Guadeloupe: Why not celebrate Kwanzaa as well?

Besides the traditional celebration of Christmas, Guadeloupean people have recently taken up a new celebration: Kwanzaa, which starts on December 26 and lasts until January 1.

This new phenomenon is made all the more interesting since Guadeloupe, which is historically Roman Catholic, celebrates Christmas as a part of a strong cultural heritage – even non religious people mark the occasion. So how come they have recently been including the celebration of Kwanzaa as part of the season? To answer this question, Shaka Zulu in Gwafakwika tutors his readers [in Creole] about “what exactly is Kwanzaa?”

Ka sa yé ankò Kwanzaa? On mak fabrik? Awa sé sélébrasyon kiltirèl a tout nèg a si latè. E sé osi sélébrasyon a tout kominoté é tout fanmi nèg. Ki moun ki kréyé sa? Sé on dénonnmé doktè Maulana Karanga ki sé profésè a étid afrikenn an péyi mériken. I kréyé sa an 1966. Pou ki i kréyé-y? Sé padavwa tout nèg ka apwann tout kilti a dòt pèp é ras andéwò dè ta yo. Kwanzaa a pa on rèlijyon mé on sélébrasyon kiltirèl

What exactly is Kwanzaa? Is it just another label? No, it is a cultural celebration for all Black people on Earth. It is also the celebration of all Black communities and families. Who created this celebration? It was a man called Doctor Maulana Karanga, who was a teacher of African Studies in the USA. He created it in 1966. And why did he create it? It was because he thought Black people always learnt about other people's culture instead of their own. Kwanzaa is not about religion but rather a cultural celebration.

Another explanation is given by Allain Jules in leflingueur [Fr]:

C’est un évènement majeur, le plus important même pour les negro-africains. Importé des Etats-Unis depuis peu, il a déjà commencé à faire jaser sérieusement en France.

It is a key event, the most important one for African-Americans. Recently imported from the USA, Kwanzaa has made people talk so much.

Jules goes on to reassert the non-religious and comprehensive dimension of Kwanzaa:

Kwanza est donc un ensemble permettant à la fois de se retrouver pour mieux se connaître, de parler pour mieux s’apprécier, de manger des mets de l’océan indien, les saveurs africaines ou caribéennes, de partager des idées d’innovation, de vocation, de créativité, de découverte, de coopération, tant politique, sociale, qu’économique, et de mettre en place, des entraides.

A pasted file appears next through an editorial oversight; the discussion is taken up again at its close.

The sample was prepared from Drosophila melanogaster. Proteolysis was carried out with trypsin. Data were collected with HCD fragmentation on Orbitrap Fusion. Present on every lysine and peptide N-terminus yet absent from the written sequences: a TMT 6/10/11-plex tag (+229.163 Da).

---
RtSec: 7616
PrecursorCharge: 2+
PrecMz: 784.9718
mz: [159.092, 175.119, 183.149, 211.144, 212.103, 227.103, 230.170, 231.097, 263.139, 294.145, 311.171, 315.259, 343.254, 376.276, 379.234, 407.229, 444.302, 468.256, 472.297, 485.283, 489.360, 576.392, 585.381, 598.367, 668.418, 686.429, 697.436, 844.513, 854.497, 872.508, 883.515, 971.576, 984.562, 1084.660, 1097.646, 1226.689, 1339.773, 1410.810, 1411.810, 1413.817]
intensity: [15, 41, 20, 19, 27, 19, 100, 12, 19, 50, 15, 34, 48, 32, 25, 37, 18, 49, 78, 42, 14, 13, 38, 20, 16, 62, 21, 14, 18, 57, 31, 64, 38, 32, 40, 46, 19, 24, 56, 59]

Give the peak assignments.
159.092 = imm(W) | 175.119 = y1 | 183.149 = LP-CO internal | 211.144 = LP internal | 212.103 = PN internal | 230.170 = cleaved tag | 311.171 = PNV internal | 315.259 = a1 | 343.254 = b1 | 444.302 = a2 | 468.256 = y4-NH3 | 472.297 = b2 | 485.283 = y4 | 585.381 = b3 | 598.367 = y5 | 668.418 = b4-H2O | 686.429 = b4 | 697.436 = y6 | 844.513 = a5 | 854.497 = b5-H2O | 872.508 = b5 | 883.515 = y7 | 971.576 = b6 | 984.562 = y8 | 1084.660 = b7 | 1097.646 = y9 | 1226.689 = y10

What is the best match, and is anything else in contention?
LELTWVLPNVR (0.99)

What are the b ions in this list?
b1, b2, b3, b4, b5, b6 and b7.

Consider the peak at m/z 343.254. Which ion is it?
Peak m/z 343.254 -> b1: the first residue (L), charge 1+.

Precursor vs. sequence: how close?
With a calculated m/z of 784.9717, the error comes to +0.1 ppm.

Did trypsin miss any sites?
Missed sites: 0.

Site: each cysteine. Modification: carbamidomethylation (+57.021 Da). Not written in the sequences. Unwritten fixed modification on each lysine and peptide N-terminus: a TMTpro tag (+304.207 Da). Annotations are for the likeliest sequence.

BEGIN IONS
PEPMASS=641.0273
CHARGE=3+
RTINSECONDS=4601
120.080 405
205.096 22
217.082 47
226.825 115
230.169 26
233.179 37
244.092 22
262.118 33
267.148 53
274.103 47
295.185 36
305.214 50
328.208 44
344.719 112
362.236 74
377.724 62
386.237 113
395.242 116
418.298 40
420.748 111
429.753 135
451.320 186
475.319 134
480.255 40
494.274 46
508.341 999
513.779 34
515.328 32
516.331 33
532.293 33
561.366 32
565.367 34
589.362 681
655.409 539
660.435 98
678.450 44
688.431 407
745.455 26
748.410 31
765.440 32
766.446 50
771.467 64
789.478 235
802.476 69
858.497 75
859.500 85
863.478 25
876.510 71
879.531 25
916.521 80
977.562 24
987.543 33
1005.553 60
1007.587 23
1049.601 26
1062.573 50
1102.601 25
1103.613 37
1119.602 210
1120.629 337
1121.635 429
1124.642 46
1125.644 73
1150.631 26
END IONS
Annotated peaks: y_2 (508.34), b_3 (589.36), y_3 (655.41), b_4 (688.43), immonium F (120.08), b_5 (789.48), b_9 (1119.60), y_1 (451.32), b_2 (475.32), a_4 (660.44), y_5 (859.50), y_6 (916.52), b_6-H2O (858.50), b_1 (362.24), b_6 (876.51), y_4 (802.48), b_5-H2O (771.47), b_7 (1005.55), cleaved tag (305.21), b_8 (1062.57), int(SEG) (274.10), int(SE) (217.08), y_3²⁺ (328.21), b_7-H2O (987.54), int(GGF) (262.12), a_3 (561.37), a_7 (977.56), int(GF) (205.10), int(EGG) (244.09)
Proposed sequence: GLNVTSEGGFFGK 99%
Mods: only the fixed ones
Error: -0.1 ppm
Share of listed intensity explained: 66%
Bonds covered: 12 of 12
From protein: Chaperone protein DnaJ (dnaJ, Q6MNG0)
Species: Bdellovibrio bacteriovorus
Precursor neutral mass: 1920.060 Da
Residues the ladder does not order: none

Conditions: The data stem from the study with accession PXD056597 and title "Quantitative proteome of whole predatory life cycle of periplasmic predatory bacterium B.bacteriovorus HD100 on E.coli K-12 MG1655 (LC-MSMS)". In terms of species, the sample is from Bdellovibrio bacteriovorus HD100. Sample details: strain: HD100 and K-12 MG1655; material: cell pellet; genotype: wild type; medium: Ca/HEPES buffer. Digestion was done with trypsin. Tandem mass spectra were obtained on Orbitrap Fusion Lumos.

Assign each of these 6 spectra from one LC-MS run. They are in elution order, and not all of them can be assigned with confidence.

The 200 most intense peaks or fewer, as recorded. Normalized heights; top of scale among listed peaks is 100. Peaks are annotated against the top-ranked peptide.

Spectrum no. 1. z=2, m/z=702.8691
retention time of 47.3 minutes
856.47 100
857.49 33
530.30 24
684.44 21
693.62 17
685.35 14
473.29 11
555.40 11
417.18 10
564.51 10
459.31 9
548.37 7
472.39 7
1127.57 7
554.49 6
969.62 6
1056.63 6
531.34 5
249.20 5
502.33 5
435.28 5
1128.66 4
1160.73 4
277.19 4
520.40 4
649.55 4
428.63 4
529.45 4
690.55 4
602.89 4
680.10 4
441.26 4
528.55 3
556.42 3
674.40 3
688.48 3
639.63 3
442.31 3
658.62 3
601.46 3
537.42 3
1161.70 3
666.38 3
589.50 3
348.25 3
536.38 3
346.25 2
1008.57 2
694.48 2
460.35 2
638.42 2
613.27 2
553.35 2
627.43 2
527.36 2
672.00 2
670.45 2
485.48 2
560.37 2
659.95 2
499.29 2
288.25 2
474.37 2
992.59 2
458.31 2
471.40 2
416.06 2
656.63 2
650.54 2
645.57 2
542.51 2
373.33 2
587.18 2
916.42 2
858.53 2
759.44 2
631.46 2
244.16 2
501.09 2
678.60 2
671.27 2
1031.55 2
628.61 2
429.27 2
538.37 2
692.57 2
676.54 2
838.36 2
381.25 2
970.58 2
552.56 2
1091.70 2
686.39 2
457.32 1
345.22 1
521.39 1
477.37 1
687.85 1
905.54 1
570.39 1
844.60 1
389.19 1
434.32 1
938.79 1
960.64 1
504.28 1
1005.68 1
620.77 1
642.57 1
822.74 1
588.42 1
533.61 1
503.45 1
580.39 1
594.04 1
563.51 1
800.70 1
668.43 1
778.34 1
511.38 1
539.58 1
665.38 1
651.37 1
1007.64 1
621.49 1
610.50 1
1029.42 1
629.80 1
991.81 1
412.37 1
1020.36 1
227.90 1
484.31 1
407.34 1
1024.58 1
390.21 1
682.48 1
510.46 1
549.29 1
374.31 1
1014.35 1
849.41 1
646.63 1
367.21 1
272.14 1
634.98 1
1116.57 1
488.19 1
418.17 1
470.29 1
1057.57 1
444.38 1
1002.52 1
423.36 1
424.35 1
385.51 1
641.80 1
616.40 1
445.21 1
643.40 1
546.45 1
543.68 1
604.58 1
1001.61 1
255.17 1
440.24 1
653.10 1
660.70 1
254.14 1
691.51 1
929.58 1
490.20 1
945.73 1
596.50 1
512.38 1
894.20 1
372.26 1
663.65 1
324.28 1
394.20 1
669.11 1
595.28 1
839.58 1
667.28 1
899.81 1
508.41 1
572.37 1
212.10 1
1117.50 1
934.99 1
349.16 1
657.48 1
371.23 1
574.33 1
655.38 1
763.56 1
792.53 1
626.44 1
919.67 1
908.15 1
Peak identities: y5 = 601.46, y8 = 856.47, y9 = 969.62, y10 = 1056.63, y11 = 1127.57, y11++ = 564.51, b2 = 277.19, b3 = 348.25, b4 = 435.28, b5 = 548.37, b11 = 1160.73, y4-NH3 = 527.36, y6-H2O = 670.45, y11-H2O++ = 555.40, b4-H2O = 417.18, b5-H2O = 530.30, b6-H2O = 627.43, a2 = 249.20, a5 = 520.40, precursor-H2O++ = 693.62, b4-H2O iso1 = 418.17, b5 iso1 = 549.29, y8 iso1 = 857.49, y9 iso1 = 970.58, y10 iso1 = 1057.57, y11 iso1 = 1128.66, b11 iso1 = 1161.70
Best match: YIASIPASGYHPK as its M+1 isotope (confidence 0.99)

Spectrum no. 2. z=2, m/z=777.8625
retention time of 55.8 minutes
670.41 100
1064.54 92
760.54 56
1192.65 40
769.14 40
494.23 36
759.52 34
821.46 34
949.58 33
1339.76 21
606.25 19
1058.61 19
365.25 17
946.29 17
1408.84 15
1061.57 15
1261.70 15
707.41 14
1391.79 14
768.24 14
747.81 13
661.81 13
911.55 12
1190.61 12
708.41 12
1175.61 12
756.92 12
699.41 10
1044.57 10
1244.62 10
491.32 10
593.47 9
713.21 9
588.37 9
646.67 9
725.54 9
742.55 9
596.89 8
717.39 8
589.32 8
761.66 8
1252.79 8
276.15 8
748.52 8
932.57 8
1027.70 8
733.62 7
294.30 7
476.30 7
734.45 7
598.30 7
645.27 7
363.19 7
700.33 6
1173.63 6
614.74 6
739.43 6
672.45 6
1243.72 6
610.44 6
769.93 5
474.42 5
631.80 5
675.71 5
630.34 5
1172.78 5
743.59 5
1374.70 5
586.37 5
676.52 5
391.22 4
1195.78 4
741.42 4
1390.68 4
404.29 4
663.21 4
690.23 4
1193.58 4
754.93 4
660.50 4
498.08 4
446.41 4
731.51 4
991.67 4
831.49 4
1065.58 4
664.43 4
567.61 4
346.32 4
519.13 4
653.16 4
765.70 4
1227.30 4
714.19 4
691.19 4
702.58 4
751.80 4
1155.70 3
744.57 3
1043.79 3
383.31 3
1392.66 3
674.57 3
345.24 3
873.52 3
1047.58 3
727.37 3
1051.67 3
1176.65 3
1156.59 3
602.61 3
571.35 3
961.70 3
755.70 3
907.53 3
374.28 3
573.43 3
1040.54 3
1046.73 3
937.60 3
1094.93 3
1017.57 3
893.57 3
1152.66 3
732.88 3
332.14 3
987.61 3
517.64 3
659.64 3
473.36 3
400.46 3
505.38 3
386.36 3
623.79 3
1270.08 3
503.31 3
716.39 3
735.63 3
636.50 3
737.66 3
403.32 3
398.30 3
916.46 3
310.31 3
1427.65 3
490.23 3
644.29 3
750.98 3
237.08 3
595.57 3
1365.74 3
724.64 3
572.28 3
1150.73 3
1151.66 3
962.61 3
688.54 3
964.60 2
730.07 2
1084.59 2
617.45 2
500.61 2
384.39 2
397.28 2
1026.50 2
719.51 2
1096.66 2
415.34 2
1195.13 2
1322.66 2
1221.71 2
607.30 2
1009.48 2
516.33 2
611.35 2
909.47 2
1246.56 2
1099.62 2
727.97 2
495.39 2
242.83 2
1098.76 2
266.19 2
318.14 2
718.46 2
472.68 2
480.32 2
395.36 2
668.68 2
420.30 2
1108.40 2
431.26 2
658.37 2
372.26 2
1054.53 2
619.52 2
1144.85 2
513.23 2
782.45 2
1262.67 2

Kwanzaa is rather a comprehensive celebration which gives people the opportunity to get to know each other, to talk together to like each other better, to feast on meals from the Indian Ocean countries, African or Caribbean specialties, to share ideas about innovation, creativity, discovery, political, social and economic cooperation and to launch partnerships.

…which begs the question of who brought this celebration of Kwanzaa, “created” in the USA, to Guadeloupe. Part of the answer could be the massive influx of the Guadeloupean youth into the United States of America (about a decade ago, the younger generation of Guadeloupeans began to consider North America as an alternative to Continental France for their university studies.) But Shaka Zulu answers the question most precisely through this reference to Ama Mazama [Fr]:

Ama Mazama est également connue sous le nom de Marie-Josée Cérol. Native de la Guadeloupe, elle est docteur en linguistique (Sorbonne Nouvelle, 1987), et enseigne au Department of African American Studies de la Temple University (États-Unis).

Ama Mazama is also known as Marie-Josée Cérol. Born in Guadeloupe, she is a Doctor in Linguistics from La Sorbonne Nouvelle University (Paris, France) and teaches at the department of African-American Studies of Temple University (USA)

As we can hear from this video from the French Swiss media, le [Fr] Ama Mazama is well-known for her commitment to Pan-Africanism and her view on the history of the colonization in Africa and the Caribbean. That is partly why she took up a new name, shedding her previous Guadeloupean name for an African one. No surprise then, to discover that she is the one who decided ten years ago, to make Guadeloupeans understand what the celebration of Kwanzaa is all about.

This year, as in previous ones, Ama Mazama is back in Guadeloupe to celebrate Kwanzaa with family, friends and a growing number of people who have discovered and taken up the tradition. The big event in Guadeloupe is taking place on Saturday, December 27th 2008 following this schedule:

1/ Conférence-débat (vidéo-projection)
Thème : Les implications de l’Election d’OBAMA pour le monde noir.

2/ Présentation des 7 préceptes du Kwanzaa

3/ Festivités : Echanges culturels, poèmes, Gwo Ka…

1/ Conference and debate (video projection)
Topic: The effects of the election of Obama for the black world
2/ Introduction to the seven precepts of Kwanzaa
3/ Entertainment: cultural exchanges, poems, Gwo Ka

…and of course the traditional Kwanzaa feast!

1 comment

  • zouzou

    Sa paka pozé on lo magazen dékoré vitrin ayo avè bwanbwann a Alowin’, men Kwanzaa ki sé on biten a nèg pa ka touvé plas ay.
    Si gwadloupéyen é dòt pèp nèg désidé mèt kwanzaa douvan, sa ké on bon biten é asiré sèten, moun ké vin’ méyè.

    Editor’s Translation: Most big stores don’t mind decorating their windows with Halloween ornaments but Kwanzaa which is a “black” tradition just can’t find its right place in our society.
    If Guadeloupean people and other black people choose to put Kwanzaa into its right place then you can be sure that our world will be improved.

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